For many legacy teams, digital and social media are now a core element of the fundraising toolkit. Facebook ads, virtual events and social media campaigns are being used by charities of all sizes, whatever their budget; they are such great ways to tell stories and encourage interaction.
The use of digital and social media in fundraising is changing rapidly, and legacies are certainly no exception. Technology platforms, user behaviour (especially among the time-rich, tech-savvy boomers) and cutting-edge ideas are constantly evolving.
Despite the buzz we have yet to develop an agreed view of what makes for good online legacy communications. How can we best use digital and social media to inspire, inform and impel legacy donors into making a gift?
Last autumn we set out to explore these issues, working with 30 pioneering clients ranging from Cancer Research UK to Thames Valley Air Ambulance. Over the past six months the Legacy Fundraising 2.0 learning circle has generously shared experiences, data and ideas in order to build knowledge in this fast-moving area.
Although our members are at different stages of knowledge and experience, all agree it’s set to grow significantly: three quarters of our clients expect to spend a lot more on digital and social marketing over the next five years.
We discovered many common challenges too. How to get airspace with our busy digital teams? How to measure the effectiveness of our digital legacy communications – arguably much harder than for more immediate forms of fundraising. With limited budgets and capacity, how do we manage the shift to always-on communications, creating and responding to stories as they arise? And what will the ‘next big thing’ be?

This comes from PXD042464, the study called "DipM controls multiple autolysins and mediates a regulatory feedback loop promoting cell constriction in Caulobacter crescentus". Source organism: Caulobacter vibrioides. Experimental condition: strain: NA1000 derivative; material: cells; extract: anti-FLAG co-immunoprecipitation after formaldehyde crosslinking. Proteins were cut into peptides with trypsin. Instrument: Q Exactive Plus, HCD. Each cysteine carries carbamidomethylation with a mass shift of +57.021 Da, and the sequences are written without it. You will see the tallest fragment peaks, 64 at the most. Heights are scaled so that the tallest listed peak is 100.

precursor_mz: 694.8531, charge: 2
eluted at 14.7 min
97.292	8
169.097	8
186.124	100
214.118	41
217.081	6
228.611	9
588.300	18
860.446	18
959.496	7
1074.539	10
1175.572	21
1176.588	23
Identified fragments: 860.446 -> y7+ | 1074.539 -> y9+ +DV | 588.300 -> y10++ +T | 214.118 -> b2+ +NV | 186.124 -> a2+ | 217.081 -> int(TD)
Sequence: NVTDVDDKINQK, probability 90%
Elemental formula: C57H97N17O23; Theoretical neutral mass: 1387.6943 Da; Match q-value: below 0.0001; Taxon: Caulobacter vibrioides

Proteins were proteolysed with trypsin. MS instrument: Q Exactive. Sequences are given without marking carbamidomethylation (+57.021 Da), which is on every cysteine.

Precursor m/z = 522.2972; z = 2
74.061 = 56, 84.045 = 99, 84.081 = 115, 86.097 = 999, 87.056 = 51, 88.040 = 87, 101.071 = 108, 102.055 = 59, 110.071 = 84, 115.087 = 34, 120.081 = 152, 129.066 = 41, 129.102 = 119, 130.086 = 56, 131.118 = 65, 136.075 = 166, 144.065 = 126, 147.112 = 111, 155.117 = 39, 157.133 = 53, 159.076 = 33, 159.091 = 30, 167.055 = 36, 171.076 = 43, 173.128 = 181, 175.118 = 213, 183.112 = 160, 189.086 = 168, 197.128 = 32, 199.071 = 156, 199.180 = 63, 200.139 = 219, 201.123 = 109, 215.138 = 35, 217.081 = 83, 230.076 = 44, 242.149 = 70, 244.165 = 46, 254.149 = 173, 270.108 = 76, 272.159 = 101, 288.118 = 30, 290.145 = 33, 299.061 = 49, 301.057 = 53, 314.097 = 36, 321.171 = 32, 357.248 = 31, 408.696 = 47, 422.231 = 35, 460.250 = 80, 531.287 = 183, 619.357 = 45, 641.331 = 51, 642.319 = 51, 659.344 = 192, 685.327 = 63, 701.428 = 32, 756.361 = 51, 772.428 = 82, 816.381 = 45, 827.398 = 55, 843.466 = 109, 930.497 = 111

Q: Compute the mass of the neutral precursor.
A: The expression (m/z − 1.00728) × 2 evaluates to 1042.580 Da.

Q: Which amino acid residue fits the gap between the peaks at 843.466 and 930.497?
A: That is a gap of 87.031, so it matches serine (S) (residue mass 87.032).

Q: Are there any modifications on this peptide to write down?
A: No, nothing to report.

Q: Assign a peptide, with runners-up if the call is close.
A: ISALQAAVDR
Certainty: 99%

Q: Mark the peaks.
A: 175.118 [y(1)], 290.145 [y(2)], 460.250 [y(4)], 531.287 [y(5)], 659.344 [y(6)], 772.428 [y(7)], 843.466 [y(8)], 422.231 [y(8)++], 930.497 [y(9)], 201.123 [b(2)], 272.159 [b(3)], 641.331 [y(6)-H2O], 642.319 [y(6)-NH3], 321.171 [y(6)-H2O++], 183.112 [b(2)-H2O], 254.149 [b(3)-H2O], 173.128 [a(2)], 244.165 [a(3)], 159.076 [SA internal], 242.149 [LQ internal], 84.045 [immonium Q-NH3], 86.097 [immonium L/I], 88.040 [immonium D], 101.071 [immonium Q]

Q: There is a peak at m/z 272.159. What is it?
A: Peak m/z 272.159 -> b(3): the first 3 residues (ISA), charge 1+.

Above all, we found that in digital and social legacies, no-one has all the answers – instead, there’s a heartening emphasis on testing, learning and sharing.
The pilot project is now complete, and we’re pleased to say that feedback has been positive. Here’s what a couple of clients had to say:
“A fascinating project that highlights the seemingly endless opportunities and potential for charities to engage with existing and potential legacy supporters – in motivating and inspiring ways, using a range of channels and on their terms. Invaluable.”
Nigel Gorvett, Head of Legacy and In Memory Giving, Marie Curie
“It was easy to get involved, not too jargon heavy, lots of reassurance we’re on the right track, and also some great insight and food for thought on what we can improve and what we can try next.”
Jen Corbett, Senior Legacy Marketing Officer, National Deaf Children’s Society
“The Legacy Fundraising 2.0 project has been well organised, insightful and bang up to date helpful. Just what I’ve come to expect from Legacy Foresight. I’d recommend it to any legacy fundraiser”.
Barry Hunt, Legacy Lead, Scope
The Legacy Fundraising 2.0 will be ongoing programme, with the next phase kicking off this July. The programme will focus on benchmarking and a deep dive into digital stewardship – for the details in full download the proposal here.
If you are interested in joining the Legacy Fundraising 2.0 Learning Circle, or for more information, please contact Caroline Waters